VRS DirectForce Pro – from prototype to pre-release product

Jake on VRS DirectDrive Pro

I have been running a direct drive wheel since May 2014. How come I went with that investment? A friend of mine had just gotten a Leo Bodnar SimSteering v1 and once I found out, I asked whether I could have a test drive at his place. After a few hours testing at his place it was clear: If ever I would get another wheel, it had to be one of those! Everything felt much stronger initially – which should not come as a surprise when switching from 3Nm to 16Nm! But as the test went on, I noticed a number of other things:

  • everything seems much more “connected” and more intuitive
  • more detail can be felt at low and high load / grip levels thanks to the higher dynamic range
    the limit of grip was easier to find
  • cars are much easier to drive over the limit

So with that in mind, once my wheel broke down I finally hit the order button and set up my own SimSteering v1 a few days later.

Fast forward to late 2018, I had been using the SimSteering for just shy of 4.5 years. Issues? Not a single one. Regardless of that, I was very excited to hear that I’d get one of the early prototypes of the VRS direct drive wheel (which at the time did not have a name yet!). The VRS wheel was intended to deliver top quality at an unbeatable price and I was eager to see if it could really achieve that.

Since it was an early prototype, I didn’t commit to immediately replace my SimSteering but rather set up a secondary rig to mess around with the VRS controller. And as one could expect, dealing with early prototypes means that things may go wrong from time to time. Some issues could fortunately be fixed just in firmware, other required some modifications to the hardware itself.

Aside from initial hardware compatibility issues, the first significant problem for me was the smoothness of the FFB. It was either very notchy or – when filtered – it became dull and at times felt like there was a little bit of lag. Fast forward another 5 or 6 weeks. The FFB issue was rectified by a combination of some more clever filtering in the firmware and hardware updates. The controller was now running more reliably and it was time to do a more direct comparison to my SimSteering wheel.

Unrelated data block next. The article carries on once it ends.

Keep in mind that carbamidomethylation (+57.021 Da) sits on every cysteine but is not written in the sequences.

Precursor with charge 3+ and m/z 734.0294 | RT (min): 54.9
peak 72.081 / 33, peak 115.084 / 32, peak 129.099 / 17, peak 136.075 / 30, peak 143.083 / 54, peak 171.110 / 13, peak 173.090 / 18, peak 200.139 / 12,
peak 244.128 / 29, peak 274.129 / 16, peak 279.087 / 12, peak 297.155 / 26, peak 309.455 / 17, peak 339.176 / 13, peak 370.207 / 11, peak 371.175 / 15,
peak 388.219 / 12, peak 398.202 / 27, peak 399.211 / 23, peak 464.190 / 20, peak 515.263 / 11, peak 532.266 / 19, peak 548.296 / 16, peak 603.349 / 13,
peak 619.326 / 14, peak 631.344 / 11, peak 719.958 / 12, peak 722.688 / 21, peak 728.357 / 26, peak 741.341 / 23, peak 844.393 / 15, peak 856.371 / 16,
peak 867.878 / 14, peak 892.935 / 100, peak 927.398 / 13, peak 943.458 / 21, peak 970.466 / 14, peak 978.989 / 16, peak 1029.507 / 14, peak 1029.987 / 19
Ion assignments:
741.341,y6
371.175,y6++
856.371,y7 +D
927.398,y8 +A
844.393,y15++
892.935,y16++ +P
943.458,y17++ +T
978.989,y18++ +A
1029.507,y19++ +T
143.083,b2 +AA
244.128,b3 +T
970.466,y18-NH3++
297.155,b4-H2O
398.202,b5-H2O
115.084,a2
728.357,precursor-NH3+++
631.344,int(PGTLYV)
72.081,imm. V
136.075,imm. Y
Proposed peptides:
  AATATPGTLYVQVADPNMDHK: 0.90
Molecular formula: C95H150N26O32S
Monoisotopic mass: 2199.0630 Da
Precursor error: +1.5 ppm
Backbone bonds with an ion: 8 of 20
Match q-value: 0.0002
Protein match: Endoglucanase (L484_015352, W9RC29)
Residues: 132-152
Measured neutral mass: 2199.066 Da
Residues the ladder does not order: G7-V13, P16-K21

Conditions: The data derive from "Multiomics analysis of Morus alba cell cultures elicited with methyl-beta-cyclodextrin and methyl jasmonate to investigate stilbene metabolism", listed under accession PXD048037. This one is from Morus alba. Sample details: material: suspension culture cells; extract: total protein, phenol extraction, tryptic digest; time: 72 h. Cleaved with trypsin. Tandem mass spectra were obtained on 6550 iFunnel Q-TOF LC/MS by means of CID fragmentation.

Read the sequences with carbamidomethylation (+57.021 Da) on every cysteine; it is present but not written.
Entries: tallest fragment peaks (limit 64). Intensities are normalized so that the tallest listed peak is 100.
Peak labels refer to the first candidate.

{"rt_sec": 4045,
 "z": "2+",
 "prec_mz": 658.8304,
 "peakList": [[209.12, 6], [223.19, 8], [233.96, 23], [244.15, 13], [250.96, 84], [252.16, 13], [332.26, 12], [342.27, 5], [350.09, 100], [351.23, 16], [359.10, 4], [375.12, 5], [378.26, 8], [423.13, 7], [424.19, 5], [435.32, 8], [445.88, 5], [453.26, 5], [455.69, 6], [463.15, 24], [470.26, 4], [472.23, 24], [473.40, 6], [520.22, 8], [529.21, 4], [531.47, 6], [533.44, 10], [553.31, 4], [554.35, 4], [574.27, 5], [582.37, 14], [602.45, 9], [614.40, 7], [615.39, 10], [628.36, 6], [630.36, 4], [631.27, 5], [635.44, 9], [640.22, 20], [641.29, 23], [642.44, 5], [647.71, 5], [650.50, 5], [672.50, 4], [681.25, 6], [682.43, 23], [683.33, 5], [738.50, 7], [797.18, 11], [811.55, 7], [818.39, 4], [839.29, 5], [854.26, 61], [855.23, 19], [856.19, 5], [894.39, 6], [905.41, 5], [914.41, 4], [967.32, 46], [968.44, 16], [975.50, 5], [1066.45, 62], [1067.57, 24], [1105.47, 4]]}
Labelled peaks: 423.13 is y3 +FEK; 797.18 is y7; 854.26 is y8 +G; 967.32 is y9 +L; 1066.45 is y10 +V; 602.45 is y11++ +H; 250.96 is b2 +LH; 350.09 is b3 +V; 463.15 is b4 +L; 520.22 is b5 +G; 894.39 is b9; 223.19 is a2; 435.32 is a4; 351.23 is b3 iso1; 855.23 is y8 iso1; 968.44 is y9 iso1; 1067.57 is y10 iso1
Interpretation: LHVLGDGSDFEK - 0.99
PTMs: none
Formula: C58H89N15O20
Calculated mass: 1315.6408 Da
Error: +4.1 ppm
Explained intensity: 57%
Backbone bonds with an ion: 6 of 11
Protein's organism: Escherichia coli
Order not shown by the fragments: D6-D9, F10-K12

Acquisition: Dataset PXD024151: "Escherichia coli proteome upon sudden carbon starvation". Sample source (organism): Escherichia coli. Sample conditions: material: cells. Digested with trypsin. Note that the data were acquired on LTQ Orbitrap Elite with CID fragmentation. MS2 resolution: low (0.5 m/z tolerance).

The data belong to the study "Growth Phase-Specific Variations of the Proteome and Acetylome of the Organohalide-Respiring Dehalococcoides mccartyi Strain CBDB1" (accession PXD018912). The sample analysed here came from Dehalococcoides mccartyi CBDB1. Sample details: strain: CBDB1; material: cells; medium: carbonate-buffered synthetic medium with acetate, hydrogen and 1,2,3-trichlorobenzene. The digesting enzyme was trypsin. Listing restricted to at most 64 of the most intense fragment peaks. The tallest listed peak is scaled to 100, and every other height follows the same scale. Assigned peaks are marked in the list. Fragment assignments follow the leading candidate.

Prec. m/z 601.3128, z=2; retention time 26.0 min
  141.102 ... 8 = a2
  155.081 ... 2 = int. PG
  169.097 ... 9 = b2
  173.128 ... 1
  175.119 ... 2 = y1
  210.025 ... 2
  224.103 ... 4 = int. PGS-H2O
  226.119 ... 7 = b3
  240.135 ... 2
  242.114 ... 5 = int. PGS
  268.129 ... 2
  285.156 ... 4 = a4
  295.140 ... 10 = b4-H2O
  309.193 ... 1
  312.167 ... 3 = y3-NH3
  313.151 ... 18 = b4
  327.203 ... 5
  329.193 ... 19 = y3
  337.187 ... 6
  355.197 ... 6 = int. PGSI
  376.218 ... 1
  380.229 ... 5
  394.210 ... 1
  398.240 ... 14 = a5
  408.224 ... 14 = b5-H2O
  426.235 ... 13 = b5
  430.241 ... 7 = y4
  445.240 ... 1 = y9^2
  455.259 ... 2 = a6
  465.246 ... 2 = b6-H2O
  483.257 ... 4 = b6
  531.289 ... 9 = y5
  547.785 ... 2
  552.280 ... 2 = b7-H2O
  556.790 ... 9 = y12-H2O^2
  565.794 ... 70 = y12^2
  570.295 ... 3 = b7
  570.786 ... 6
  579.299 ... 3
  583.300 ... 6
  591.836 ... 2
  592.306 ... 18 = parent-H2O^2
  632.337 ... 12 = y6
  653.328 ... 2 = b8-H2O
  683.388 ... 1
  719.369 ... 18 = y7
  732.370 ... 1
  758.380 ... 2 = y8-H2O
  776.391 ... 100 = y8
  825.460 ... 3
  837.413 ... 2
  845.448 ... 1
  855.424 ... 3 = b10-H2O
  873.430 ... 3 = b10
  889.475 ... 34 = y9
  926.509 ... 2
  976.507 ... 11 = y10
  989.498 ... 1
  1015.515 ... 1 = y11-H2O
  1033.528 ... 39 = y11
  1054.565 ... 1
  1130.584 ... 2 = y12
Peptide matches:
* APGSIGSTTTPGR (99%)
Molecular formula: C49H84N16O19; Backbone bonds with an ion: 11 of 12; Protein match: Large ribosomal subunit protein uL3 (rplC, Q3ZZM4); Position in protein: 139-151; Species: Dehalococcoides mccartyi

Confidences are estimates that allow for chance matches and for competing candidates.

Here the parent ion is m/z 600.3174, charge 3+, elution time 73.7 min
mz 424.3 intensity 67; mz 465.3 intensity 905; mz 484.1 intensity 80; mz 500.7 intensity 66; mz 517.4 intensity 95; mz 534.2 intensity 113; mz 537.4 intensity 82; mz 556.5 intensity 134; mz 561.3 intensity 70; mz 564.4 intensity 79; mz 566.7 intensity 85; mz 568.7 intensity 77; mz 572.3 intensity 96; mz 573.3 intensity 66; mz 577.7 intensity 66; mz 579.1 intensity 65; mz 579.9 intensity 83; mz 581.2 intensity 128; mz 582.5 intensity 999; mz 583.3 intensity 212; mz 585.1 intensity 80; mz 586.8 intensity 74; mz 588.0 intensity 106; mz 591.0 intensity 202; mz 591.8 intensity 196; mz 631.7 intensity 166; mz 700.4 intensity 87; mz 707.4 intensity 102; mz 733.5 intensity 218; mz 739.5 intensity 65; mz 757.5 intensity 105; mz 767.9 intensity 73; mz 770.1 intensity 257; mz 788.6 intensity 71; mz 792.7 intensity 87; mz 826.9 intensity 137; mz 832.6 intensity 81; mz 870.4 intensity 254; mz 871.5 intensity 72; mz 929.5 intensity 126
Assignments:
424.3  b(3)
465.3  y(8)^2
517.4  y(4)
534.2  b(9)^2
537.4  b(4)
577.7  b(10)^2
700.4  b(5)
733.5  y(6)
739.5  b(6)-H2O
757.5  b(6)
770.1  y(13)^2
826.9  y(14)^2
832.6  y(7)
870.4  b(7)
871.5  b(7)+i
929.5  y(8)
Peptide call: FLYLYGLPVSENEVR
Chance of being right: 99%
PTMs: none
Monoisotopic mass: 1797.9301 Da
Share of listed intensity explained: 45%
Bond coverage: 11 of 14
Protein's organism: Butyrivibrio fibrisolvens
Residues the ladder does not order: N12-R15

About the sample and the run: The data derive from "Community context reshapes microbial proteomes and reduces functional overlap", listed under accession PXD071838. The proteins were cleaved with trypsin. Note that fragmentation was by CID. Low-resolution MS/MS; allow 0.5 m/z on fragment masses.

The newer version of the hardware came with a set of cables for my Kollmorgen AKM52 motor (the one from the SimSteering unit). During the following 3 weeks, I switched back and forth between the Leo Bodnar and the VRS controller, trying to find differences. Once firmware matured, the controllers behaved so similarly that I could not really tell which one is which (apart from an obvious difference in boot up procedure). As far as I was concerned, the VRS controller was now at a level that is just as good as the SimSteering.

At this point, I was also eager to address the only minor flaw I found in my v1 SimSteering wheel – the lower resolution encoder – which affects the feel of the damping effect. The SimSteering v2 fixes that by using a high resolution resolver, however, I could never justify the upgrade cost. From my earlier testing of the VRS controller on my secondary rid, I knew that the damping effect felt much smoother on the MiGE motor thanks to its high resolution BISS-C encoder. So, in early 2019, the AKM motor on my primary rig was replaced by the MiGE motor and I’ve been using it with my VRS DirectForce Pro controller ever since.

A common question in the sim racing community is: Which direct drive wheel is better? Most of my teammates use a direct drive wheel from several different makers. In our collective experience, any properly configured high-end direct drive system – driven by a proper servo motor (not a stepper) and coming from a top vendor – would be nearly indistinguishable from a competitive systems of similar specs. At the end of the day, the job of the wheel is to quickly and accurately execute the torque command issued by the sim, so by definition, they should feel the same. Of course, there are different filters or user settings available, but all of these are subjective and in the personal preference category. There are other small considerations such as size of the controller, noise from fans/controller/motor but these do not impact the feel of the FFB. And a big consideration for almost everyone is cost. VRS DirectForce Pro is certainly up there with the best direct drive controllers and if it can deliver on the “unbeatable price” premise, it would likely be the go-to direct force wheel for a lot of people.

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